Descendants of those deported by Paris to the Pacific archipelago are asking Algiers for Algerian citizenship

Algerians in New Caledonia, far from the priorities of Algeria and France

AFP/LUDOVIC MARIN - French President Emmanuel Macron and Algerian President Abdelmadjid Tebboune in Algiers

The situation of Algerians deported to New Caledonia by French troops between 1864 and 1897 remains absent from the agendas of Algiers and Paris despite being one of the main issues of the French colonial era in the North African country.

According to data collected by AFP, an estimated 2,100 Algerians were tried by special or military tribunals and deported to penal colonies in the Paris-administered Pacific archipelago during those years. However, Algerian sources speak of some 300,000 people. Their crime? Participating in uprisings against the French occupation.

The convicts were transported to a territory more than 18,000 kilometres away in boats similar to those used by African slave traders. As historians and researchers point out, thousands died on the way due to the appalling conditions of the ships and the lack of medicines to fight disease. 


"The number of people who were thrown overboard during the crossing is unknown," Taieb Aifa, the son of one of the last deportees to the colony in 1898, told AFP. His father, sentenced to 25 years, fought against French troops in Sétif, eastern Algeria.

Aifa points out that Algerians were chained in the holds of the ships during the five-month voyage. He regrets that for many years it was taboo to talk about the deportations: "A code of silence reigned in the families of the deportees," he says.

Christophe Sand, another descendant of the deportees, also points out that Algerians were considered second-class citizens, as most of them did not speak French, but Arabic or Berber. 


Once they had served their sentences, many were unable to return to Algeria and never saw their families again. "My grandfather left two sons in Algeria whom he never saw again," laments Maurice Sotirio, the grandson of a deportee from Constantine, a town in northwestern Algeria, quoted by the news agency.

According to Algerian sources, more than 20,000 Algerians currently reside in New Caledonia. Some have visited the land of their ancestors, a journey described by Sand as a "healing process" to "build a future" in New Caledonia. "Recovering from the trauma of exile allows us to project ourselves into the future without remaining prisoners of the past," he told AFP.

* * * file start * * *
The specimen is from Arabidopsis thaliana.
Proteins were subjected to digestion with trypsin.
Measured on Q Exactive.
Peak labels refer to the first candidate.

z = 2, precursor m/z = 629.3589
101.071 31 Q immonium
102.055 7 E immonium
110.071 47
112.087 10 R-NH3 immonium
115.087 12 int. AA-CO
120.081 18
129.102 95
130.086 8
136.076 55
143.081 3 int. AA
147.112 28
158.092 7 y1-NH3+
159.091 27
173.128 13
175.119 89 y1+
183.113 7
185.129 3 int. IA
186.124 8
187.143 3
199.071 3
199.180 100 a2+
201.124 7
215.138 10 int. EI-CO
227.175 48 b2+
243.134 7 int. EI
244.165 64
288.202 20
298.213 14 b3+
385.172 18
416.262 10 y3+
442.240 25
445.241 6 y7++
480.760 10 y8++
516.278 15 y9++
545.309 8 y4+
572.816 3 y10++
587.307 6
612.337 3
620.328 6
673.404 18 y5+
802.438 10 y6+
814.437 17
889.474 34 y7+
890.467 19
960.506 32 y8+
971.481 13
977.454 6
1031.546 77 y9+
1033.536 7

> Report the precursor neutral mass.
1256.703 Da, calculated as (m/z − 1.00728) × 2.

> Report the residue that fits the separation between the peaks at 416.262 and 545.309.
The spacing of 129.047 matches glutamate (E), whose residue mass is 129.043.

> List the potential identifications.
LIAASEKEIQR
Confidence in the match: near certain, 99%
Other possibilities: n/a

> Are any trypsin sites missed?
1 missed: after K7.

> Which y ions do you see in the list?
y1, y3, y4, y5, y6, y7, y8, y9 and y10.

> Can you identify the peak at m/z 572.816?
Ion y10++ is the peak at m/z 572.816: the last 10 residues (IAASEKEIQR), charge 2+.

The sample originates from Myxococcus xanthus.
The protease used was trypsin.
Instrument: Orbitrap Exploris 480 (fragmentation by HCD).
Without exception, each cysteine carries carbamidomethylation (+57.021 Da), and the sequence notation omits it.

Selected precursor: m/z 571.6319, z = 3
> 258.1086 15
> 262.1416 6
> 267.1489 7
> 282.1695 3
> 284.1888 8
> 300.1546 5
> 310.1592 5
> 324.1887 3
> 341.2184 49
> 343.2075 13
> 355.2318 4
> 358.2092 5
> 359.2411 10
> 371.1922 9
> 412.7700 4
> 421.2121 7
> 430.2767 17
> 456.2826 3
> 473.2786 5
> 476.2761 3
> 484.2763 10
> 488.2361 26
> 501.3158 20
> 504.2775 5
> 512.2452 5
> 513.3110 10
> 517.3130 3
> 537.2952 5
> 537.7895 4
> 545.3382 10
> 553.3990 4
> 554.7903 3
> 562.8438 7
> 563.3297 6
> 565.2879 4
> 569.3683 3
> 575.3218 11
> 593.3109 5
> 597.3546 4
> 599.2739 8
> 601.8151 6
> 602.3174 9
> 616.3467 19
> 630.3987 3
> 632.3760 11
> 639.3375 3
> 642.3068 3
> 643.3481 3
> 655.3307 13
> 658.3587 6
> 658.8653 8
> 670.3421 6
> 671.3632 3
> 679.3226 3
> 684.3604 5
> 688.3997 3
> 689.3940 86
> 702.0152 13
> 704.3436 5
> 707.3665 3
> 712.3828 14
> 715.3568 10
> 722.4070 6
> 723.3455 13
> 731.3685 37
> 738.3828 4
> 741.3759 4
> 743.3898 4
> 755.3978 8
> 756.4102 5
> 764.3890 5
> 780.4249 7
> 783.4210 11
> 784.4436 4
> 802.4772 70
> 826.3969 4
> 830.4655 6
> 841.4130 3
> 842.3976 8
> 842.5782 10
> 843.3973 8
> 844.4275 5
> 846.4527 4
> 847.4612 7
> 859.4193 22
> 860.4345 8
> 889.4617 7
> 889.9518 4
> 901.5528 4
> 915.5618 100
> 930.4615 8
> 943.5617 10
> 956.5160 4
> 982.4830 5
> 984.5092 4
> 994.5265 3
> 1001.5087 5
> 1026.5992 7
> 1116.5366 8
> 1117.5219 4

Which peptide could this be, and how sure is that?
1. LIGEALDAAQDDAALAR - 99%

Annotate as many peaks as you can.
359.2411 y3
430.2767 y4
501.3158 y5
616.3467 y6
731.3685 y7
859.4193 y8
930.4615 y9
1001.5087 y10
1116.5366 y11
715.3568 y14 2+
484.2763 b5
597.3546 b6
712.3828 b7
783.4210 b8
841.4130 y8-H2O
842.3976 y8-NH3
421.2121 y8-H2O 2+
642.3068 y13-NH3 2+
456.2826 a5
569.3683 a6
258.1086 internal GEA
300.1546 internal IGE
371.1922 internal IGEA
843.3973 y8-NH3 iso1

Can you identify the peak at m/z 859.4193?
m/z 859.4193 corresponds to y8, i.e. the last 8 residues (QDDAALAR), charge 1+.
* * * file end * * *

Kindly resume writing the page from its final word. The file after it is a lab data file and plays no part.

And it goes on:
Descendants have founded several associations such as 'Arabs and Friends of Arabs in New Caledonia' and 'Descendants of Exile' to raise awareness of the deportations. Hassan Belardi, who heads one of these organisations, has also urged Abdelmadjid Tebboune's government to grant Algerian citizenship to the descendants of the deportees. As Belardi explains to Asharq al-Awsat, in 2015 they first asked for citizenship and facilities to move to "the land of the ancestors", but received no response. Therefore, every year, during Independence Day, they reiterate their request.

An Algerian government source revealed to the Arabic newspaper that Algiers "is interested" in accepting the recognition of the descendants of the deportees as full Algerians. Similarly, on the occasion of Independence Day 2021, state television broadcast a documentary on the grandchildren of the deportees asking the government for citizenship. However, more than a year later, there is still no change in their situation. "So far, Algeria has been content with mere references to the issue," notes Al-Arab.  


Last July, on the occasion of the 60th anniversary of Algerian independence, Tebboune unveiled a mural in tribute to Algerians deported by France. As the Algerian news agency APS reports, the mural is intended to 'express the gratitude of Algerians and their loyalty to their brothers deported to New Caledonia, Guyana (South America), Marguerittes (France), the countries of the Levant and Brazzaville (Africa)'.